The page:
94% of the Greeks belong to the Greek Orthodox Church. This unity in faith has its roots in the 400-year domination of the Muslim Turks. The church was the guardian not only of the faith, but also of the idea of national Greek unity. The Greek language, tradition and music were always safe-guarded by the monasteries and the churches: They were also centres for Greek resistance against foreign occupation forces.
Greek ideology is also prevalent in their daily rhythm of devotion; if a Greek passes a house of God, whether on foot, by donkey or by car, he makes the sign of the cross.
Only a few kilometres away is the small village of Lato on the Crete round trip, which is the best, preserved of the Doric mountain towns.
The well-preserved village stretches over a saddle-backed mountain, and was topped by an Acropolis which was enclosed by walls. Doubtless Lato was founded in the first half of the first pre-Christian century. Its name derives from Leto, the mother of the god Apollo and Artemis. Today the visible ruins date from the 5th century . The excavations were begun in 1900, then discontinued for many years, but have now been resumed.
A long climb up many steps, the way leads to the market square in the center.
This ‘stairway’ formed the road into the town and is still very well preserved. It was lined by houses and workshops, and was secured by a gate so that no one could enter the town unnoticed.
The market place is in the northern part of this broad stairway.
In the centre of the square a square-sided cistern stands, which was originally covered. It served as the city’s water supply.
Just behind this, you can see the foundations of a temple, with columns and an interesting collection of numerous statues, which were found here.
On the southern side is a rectangular gallery, the steps of which are hewn from the natural rock.
Above the square, supported by walls, there is a terrace on which the city’s main Temple of Apollo once stood.
In the north of the square is the Town Hall with its main room and a circle of three stone banks. Here the councilors met and received visitors.
The position of this town built on a hill, with beautiful views, is typical of the Dorian concern for safety. Firstly they could defend it well, and secondly their look-out system meant they were early apprised of any attack.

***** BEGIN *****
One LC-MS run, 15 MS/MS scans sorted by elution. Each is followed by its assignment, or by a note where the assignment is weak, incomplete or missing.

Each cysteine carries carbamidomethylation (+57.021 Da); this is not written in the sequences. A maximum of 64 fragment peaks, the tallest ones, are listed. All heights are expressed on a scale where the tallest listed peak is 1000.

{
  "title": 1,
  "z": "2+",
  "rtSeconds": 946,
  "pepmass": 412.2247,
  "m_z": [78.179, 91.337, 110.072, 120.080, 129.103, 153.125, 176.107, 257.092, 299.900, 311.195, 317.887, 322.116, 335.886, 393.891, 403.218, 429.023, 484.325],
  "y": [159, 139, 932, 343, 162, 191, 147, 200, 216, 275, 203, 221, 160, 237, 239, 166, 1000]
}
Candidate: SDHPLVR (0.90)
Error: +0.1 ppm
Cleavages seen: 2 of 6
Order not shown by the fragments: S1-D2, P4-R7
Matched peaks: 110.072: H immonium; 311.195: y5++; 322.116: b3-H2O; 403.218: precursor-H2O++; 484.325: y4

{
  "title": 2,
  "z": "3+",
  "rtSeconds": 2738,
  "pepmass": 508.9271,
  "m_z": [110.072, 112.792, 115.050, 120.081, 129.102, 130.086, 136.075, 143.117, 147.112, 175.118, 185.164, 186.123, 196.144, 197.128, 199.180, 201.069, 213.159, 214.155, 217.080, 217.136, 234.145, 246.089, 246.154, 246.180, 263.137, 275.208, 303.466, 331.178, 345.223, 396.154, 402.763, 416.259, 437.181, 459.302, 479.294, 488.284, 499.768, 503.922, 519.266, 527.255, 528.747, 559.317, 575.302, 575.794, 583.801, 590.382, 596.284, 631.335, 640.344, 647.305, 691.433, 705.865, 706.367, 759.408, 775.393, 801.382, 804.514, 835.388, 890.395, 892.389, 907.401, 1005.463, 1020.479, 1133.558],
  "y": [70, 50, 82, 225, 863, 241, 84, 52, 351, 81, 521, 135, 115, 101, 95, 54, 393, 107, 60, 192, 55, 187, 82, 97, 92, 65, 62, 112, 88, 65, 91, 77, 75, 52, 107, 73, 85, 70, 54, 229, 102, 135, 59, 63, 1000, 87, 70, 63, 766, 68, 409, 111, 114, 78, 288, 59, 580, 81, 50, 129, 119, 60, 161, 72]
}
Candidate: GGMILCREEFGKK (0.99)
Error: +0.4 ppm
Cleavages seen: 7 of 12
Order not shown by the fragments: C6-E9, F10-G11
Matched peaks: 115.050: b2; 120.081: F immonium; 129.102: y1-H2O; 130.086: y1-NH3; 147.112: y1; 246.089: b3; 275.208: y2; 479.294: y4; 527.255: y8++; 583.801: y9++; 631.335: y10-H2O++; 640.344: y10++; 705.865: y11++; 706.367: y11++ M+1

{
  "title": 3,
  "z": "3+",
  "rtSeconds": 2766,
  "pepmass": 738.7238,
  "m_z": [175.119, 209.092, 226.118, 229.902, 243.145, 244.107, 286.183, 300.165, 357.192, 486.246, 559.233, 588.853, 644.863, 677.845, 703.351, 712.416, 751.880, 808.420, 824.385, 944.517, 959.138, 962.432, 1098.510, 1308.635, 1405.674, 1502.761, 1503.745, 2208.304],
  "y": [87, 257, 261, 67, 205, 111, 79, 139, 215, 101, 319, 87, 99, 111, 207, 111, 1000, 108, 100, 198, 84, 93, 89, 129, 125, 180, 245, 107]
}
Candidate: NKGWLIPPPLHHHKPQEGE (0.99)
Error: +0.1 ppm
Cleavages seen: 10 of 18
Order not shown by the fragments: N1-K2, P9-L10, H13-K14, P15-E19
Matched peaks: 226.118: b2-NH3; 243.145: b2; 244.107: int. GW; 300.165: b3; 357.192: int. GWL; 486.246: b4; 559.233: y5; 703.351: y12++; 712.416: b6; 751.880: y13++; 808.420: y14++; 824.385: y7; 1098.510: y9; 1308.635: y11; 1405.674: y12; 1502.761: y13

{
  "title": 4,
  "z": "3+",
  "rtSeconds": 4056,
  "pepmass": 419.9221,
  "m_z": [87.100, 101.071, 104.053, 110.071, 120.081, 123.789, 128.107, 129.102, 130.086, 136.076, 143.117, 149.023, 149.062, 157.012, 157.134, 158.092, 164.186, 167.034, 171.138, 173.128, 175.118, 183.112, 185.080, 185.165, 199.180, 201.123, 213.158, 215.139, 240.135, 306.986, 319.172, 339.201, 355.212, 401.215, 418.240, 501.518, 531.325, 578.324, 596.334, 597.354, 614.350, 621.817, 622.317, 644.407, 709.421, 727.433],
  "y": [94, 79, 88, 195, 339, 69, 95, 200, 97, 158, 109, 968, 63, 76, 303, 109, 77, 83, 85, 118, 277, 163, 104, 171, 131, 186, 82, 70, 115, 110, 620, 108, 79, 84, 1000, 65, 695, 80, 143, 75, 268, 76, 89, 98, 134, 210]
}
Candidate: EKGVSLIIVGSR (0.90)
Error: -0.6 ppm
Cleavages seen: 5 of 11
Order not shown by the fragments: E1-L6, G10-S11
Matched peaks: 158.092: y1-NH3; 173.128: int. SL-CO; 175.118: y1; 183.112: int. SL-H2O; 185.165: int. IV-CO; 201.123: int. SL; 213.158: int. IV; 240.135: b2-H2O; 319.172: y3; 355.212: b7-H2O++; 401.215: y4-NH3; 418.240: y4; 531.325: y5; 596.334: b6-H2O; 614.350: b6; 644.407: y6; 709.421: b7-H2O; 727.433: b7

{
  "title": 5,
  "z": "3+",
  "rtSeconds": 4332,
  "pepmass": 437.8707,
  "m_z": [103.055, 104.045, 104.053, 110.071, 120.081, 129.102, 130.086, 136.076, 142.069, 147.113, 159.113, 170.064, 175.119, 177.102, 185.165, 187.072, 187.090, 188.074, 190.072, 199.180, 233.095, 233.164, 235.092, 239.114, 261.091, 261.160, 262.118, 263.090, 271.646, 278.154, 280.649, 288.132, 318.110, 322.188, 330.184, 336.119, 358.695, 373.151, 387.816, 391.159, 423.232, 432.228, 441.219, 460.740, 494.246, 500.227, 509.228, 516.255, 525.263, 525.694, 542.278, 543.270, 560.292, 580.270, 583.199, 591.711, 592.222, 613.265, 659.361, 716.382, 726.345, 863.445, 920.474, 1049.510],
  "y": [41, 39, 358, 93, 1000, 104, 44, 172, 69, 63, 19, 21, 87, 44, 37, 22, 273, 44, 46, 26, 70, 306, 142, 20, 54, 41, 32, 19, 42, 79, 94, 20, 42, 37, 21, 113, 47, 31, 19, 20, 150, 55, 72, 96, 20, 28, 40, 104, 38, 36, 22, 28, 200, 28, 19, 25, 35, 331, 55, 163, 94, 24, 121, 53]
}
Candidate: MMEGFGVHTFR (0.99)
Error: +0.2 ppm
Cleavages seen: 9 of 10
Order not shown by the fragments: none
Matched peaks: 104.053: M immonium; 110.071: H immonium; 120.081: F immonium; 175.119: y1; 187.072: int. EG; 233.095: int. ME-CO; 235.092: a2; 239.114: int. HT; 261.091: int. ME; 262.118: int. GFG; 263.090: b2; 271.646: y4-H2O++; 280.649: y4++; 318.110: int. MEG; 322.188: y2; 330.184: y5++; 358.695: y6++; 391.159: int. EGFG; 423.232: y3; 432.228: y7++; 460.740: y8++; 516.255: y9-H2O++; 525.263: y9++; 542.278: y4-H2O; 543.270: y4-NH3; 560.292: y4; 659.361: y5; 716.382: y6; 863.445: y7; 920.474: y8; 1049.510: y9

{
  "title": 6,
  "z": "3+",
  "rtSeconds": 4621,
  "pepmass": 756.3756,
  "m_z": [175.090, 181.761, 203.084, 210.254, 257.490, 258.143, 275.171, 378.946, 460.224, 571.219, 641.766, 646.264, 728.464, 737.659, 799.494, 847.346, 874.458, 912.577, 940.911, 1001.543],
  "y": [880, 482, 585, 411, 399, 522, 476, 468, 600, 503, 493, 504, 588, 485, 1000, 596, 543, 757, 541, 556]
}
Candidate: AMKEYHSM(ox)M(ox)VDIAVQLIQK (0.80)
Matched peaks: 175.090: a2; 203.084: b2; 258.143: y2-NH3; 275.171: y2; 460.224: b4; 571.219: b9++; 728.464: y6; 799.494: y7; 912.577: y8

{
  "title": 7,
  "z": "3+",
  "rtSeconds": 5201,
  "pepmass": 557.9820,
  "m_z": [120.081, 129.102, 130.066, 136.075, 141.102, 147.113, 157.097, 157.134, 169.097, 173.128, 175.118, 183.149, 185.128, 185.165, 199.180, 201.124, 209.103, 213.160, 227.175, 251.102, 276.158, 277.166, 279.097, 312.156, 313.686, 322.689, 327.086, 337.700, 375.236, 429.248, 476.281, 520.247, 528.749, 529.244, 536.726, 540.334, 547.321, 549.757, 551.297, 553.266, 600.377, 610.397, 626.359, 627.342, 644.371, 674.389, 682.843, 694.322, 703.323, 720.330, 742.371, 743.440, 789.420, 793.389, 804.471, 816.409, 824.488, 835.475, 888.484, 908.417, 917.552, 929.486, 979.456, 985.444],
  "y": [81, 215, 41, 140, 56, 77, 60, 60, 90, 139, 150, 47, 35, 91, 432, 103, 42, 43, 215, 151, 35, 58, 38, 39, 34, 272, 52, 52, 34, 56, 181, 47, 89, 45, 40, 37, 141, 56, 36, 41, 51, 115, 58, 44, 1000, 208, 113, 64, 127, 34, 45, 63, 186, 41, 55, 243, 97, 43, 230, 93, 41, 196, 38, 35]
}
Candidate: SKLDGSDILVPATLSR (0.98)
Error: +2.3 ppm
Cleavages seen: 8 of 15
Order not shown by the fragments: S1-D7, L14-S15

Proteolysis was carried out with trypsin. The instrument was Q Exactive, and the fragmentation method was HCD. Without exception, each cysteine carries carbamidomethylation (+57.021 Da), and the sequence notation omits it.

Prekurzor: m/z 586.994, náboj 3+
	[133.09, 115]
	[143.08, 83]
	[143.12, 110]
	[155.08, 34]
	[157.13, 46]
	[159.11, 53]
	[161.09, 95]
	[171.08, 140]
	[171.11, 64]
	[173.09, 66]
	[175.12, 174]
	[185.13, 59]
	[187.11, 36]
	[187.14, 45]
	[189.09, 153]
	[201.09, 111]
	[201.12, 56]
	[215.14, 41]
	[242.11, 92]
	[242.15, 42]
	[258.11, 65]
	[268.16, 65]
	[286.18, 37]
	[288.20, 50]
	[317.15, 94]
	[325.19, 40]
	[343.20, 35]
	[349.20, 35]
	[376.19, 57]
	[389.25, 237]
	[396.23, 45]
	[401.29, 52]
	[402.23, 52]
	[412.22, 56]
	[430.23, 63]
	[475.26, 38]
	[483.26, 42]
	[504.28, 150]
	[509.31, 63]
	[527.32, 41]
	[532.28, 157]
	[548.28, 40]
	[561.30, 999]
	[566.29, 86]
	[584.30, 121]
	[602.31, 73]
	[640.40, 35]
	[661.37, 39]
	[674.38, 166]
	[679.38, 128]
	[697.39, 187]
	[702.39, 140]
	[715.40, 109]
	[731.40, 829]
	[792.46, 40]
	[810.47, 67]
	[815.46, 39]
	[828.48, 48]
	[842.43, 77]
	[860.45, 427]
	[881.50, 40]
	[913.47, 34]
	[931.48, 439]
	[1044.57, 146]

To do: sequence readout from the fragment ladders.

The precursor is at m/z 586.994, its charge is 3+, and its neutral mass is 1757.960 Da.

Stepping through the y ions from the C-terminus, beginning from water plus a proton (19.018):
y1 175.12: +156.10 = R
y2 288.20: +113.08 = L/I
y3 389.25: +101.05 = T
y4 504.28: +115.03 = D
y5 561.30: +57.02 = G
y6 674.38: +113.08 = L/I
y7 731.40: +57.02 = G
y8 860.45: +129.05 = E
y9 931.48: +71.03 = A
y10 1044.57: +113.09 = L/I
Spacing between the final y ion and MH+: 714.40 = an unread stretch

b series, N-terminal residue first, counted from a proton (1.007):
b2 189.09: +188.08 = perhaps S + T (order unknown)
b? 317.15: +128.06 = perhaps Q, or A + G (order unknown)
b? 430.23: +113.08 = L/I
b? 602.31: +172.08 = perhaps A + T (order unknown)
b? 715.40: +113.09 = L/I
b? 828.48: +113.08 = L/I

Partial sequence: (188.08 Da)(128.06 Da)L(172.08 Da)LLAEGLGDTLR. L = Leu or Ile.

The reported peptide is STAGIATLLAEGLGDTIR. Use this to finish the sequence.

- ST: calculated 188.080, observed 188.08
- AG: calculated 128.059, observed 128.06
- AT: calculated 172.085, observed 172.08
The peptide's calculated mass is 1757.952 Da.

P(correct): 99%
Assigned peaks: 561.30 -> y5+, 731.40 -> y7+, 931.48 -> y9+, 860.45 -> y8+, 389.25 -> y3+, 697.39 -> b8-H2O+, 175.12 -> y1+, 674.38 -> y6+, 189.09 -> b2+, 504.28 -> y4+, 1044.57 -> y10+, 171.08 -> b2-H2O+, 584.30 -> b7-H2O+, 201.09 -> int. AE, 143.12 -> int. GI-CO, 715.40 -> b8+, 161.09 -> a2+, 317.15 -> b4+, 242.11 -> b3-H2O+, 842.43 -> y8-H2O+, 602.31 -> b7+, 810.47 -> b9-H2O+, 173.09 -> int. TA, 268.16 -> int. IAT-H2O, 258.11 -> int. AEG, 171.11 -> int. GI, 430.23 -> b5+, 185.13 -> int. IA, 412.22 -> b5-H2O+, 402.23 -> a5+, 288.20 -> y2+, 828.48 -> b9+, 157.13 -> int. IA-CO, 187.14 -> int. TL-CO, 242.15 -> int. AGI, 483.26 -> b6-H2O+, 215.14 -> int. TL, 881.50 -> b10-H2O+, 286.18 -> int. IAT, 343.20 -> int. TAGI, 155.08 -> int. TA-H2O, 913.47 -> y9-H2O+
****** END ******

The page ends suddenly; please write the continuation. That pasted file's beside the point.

The region’s main town is Agios Nikolaos.
Agios Nikolaos lies on the western shore of the Gulf of Mirabello. In the middle of the village is Voulismeni Lake connected to the sea and surrounded by numerous bars and taverns. The lake is the main tourist attraction. Because of the unusual position of the lake, there are many legends: No monsters are said to appear, but it’s said that the lake is bottomless and is fed by an underground current or by a ‘mythical’ opening in the ground which connects to the sea. Official agencies talk about a depth of 64 meters.
On the lake, there are numerous boats for hire which can be used for round trips.
A path leads almost completely around the lake, where restaurants and coffee houses invite a stay in order to enjoy the atmosphere.
It was only around 1870, that the Turks could connect the lake to the port. At the Lakeside and on the canal bridge it seems the entire population strolls along happily in the late afternoon and evening and especially on a Saturday.
From the bridge the harbour basin is well overlooked. This formed the ancient port of the ‘Doric’ Lato. Through the centuries the port has been well used but has now lost its importance. This is because in the north of the city, in the Bay of Elounda, a new, larger and better storm-protected port has been created.
The name of the city is taken from the Church of Agios Nikolaos, which originates from the 10th Century. It’s one of the oldest churches on Crete still intact.
Agios Nikolaos is ideally situated as a starting point for a tour through the mountains and the wonderful Lasithi-high plain.
One of the characteristic sights of this area was its windmills with their white sails. In high summer they gave the appearance of a meadow full of Maragerita Daisies. These windmills, because of falling groundwater levels, had to be replaced by diesel-engine driven water pumps.
However, as a tourist attraction, these white-sailed windmills are still kept in place, although, for the most part, are no longer in use. But, some are still in service and are used for irrigating the agricultural, fertile plain; a service which this system has performed for over 5,000 years.
The most famous sight on Crete is certainly the palace of Knossos on our Crete round trip.
Armies of tourists are shown through and around the excavation site day by day. One-way lanes pilot them through the palace in a controlled manner.